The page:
The loop links together five existing long-distance trails: the Pacific Crest Trail, the Continental Divide Trail, the Grand Enchantment Trail, the Arizona Trail, and the Pacific Northwest Trail. Its footpath follows the Sierra, the Cascades, and the Rocky Mountains and passes through 12 national parks and 75 wilderness areas. To date, only two people have ever hiked the Great Western Loop to completion in a calendar year, one of whom is Outside columnist Andrew Skurka.
To accomplish their goal, Cate and McDonald set up the expedition as an LLC called the Push Beyond and partnered with a marketing company for publicity and to acquire sponsors to provide supplies and funds to the hikers, which include McDonald. They spent much of the last year getting sponsors and now have a budget of around $250,000. With the plan in place, they are ready to start hiking in March, beginning and ending in Cuba, New Mexico.
Because of the logistics required, Cate volunteered to follow the hikers in a support van rather than hike himself. “This level of organization is what we used for military missions,” Cate says. “You have to consider everything down to the final detail: the weather, the supplies, the travel.” Two vehicles will follow the hikers, ferry them to town, and resupply them with food. Support staff will also assess pick-up points, respond to emergencies, and even do their laundry.
“There definitely will be a rate of injury,” says Phaneendra Kollipara, one of the thru-hikers selected for the expedition. Kollipara, a 27-year-old engineer from India living in Michigan, has hiked all three major trails in the U.S. “There are things we can do to help prevent injury, but bad luck can happen to anybody,” he says.
Seven men and five women between the ages of 22 and 36 and hailing from four countries were selected. All are experienced thru-hikers. Each selected a charity to raise money for, including the Pacific Crest Trail Association, the Semper Fi Fund, and the Chesapeake Bay Foundation, and they’ll be seeking donations while they hike as well as asking sponsors to support their chosen organizations.
Cate and McDonald initially spread word of their plans in person and by posting in thru-hiking Facebook groups, and soon enough, applications began flooding in. Experience in long-distance hiking was requisite, but not enough: Cate searched for individuals who were patient and easy to get along with and who followed directions well. “I tried to stay away from people who wanted to ‘race’ the whole time or would get angry the moment something didn’t go their way,” Cate says. They wanted people from different backgrounds, they recruited internationally, and they tried to balance the number of men and women. Because 12 people is an unwieldy number on a trail where campsites rarely fit more than four tents, the team will be divided into four groups of three people, with staggered start times.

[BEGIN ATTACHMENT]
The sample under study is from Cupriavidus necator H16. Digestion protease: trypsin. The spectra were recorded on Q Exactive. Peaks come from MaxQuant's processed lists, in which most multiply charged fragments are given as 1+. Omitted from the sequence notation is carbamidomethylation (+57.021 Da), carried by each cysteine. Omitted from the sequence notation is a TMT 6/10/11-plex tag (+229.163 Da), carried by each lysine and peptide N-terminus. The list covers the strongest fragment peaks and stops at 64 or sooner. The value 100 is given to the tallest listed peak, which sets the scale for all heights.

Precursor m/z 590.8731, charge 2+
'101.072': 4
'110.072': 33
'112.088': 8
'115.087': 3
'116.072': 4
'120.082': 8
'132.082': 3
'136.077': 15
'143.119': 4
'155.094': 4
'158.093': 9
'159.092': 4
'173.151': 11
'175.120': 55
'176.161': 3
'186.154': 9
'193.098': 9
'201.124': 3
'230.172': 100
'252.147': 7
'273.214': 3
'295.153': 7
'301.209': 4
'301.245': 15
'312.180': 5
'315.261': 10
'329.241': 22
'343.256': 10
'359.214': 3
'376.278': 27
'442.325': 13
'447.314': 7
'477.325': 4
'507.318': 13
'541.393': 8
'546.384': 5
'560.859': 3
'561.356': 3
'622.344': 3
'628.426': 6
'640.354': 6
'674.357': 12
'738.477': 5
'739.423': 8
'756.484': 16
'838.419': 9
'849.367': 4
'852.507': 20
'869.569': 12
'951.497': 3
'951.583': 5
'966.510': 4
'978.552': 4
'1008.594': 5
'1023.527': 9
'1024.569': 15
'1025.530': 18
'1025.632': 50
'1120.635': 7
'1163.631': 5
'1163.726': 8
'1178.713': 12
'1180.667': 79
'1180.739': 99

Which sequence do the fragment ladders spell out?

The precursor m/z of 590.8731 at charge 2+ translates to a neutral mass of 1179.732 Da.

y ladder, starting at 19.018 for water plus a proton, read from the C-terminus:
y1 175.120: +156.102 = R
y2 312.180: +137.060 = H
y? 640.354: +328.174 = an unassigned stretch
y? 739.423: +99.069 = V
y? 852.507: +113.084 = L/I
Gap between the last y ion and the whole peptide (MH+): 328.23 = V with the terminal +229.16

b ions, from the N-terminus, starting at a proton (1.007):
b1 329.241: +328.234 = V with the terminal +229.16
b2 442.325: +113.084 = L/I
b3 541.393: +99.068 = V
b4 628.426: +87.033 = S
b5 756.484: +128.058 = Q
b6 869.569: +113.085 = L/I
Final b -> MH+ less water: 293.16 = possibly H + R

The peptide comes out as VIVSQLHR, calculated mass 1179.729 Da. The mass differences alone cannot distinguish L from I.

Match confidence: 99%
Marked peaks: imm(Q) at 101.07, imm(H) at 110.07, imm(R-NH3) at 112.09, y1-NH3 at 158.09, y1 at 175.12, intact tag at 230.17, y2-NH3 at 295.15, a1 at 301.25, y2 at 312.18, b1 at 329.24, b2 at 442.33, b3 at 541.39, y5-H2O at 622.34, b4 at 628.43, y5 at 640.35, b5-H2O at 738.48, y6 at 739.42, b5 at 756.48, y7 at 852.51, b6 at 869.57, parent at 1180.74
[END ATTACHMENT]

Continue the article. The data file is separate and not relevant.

Skurka was the first person to ever hike the Great Western Loop, completing it in 206 days in 2007. “It was complicated enough when I did it by my lonesome,” he says. “I can’t imagine what it would take to organize for 12 people.”
He points out that the biggest challenge the group will face will be hiking through the Sierra Nevada once the snow starts to melt around mid-May, and then booking it all the way to the Rockies, where it’ll have to exit the San Juans of southern Colorado before the snow falls in October. “You’re basically racing against winter the whole time,” says Skurka. “You need to throw down 30 or 40 miles a day. That’s the inherent difficulty.”
Even if you can handle the physical challenge, says Skurka, it can be just as tough psychologically.
“I would struggle to do that trip nowadays, because it’s got so many mind-bogglingly boring miles, hour after hour after hour,” he says. “You can’t do these things for fame and fortune, you have to love it at the end of the day. There are too many hours at some level of discomfort to make it worthwhile otherwise.” That said, Skurka looks back on the Great Western Loop as one of the best things he’s ever done. “I hope they can experience that, too.”
Cate and McDonald are hopeful that the success of this expedition will allow them to host new outdoor challenges in the future. But for now, they’re counting the days until the adventure begins.
“I am very excited,” says McDonald. “I wish we were starting yesterday.”